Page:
TechCrunch reports on research into the use of graphene for brain implants: “it could be used to make highly effective, flexible brain implants in future — biodevices that avoid the loss of signal problem associated with the scar tissue that can form around modern electrodes made from more rigid substances, such as silicon and tungsten.”
Although graphene implants would require much further research (including regarding toxicity) graphene electrodes could allow “the restoration of sensory functions for amputee or paralysed patients, for example, or to help individuals with motor disorders such as epilepsy or Parkinson’s disease.”
Engadget features research that shows early promise in identifying Parkinson’s from how you type on a computer keyboard.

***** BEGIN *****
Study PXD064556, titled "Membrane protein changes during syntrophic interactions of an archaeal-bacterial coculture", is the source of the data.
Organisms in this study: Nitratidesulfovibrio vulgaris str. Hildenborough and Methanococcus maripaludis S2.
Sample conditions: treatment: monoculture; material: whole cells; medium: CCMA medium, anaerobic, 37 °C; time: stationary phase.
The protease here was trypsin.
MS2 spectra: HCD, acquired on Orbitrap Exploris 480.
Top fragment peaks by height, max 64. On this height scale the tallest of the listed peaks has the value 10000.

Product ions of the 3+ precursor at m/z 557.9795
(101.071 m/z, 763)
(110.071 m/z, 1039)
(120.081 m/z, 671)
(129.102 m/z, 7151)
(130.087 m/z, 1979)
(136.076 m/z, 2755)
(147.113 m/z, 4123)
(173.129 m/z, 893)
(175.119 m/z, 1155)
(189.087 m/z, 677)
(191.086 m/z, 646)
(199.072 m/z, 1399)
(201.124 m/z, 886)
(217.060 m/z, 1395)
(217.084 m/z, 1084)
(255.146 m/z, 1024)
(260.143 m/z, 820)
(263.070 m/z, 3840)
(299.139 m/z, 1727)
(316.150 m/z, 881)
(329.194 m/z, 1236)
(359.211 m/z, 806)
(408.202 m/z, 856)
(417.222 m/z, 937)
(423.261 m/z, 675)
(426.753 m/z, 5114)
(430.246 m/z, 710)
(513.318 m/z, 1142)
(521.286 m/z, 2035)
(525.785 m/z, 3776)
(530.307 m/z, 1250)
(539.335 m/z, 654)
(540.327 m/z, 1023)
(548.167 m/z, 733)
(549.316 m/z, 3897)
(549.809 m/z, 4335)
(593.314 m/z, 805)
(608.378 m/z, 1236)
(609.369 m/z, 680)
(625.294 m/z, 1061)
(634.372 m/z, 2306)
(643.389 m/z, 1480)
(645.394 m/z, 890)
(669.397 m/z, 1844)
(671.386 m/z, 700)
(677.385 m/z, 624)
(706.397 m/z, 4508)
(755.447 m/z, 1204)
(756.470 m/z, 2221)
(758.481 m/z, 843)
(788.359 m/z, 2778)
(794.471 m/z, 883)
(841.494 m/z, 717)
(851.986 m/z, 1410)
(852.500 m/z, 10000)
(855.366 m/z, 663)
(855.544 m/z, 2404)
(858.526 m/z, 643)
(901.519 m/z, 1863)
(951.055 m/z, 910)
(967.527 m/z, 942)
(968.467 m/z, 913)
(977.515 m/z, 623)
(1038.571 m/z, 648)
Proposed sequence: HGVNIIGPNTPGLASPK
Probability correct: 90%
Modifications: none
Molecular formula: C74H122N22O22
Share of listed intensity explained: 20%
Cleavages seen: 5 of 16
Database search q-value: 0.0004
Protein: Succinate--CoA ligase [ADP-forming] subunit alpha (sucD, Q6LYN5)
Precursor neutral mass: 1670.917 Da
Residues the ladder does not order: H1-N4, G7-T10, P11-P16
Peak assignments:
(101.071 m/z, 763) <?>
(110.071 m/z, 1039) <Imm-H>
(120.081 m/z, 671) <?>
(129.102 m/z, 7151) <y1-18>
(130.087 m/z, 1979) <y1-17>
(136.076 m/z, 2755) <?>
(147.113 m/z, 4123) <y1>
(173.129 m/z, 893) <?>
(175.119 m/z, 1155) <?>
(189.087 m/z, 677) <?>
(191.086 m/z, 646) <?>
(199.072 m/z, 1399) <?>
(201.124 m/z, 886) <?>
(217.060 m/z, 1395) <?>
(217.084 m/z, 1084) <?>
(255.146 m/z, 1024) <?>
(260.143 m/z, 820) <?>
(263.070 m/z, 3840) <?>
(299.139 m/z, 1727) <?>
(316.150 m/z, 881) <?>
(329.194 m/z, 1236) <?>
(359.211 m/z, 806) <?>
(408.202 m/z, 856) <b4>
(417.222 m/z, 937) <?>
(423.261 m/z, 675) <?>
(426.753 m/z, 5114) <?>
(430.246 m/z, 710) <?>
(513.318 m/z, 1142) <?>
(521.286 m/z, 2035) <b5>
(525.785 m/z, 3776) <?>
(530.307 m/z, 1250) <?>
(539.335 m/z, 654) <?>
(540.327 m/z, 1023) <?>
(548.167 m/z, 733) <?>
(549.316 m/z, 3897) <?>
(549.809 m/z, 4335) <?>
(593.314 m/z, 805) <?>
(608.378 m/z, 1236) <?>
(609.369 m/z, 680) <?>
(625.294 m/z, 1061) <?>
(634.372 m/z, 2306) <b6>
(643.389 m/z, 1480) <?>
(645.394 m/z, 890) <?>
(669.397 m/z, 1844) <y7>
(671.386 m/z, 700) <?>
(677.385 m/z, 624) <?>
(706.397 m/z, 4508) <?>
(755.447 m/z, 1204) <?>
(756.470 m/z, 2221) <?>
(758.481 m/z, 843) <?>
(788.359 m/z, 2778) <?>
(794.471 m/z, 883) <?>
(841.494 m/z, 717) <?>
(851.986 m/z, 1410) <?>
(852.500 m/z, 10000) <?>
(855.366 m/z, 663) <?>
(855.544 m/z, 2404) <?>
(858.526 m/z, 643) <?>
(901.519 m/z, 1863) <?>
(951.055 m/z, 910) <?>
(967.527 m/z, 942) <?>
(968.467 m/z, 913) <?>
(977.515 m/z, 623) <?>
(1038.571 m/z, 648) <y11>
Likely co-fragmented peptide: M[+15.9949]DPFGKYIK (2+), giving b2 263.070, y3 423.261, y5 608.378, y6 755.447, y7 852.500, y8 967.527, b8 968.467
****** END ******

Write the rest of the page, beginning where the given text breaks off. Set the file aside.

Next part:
Techcrunch features an app developed by a Parkinson’s sufferer to aid research into the condition. MyHealthPal tracks symptoms, the effects and effectiveness of medication, mood, exercise, diet and more. This data is then used to create a dashboard for patients and with permission shares anonymous data with medical researchers.
Springwise reports on a programme in China where elderly citizens are given badges showing QR codes to help them get home if they become lost. The code contains details of their address and contact information for family members. The programme has initially been piloted with 50 residents, although if successful this could grow to over a thousand.
Intel is working with the Michael J Fox Foundation for Parkinson’s Research to monitor people with Parkinson’s in order to build a picture of their daily lives and to better understand the condition, including how environment, medication and food intake affects them.
Wearables are already being used to help with other conditions, such as alzheimers and autism, although in these cases the primary focus is usually to track the individual’s location.
Source: The Verge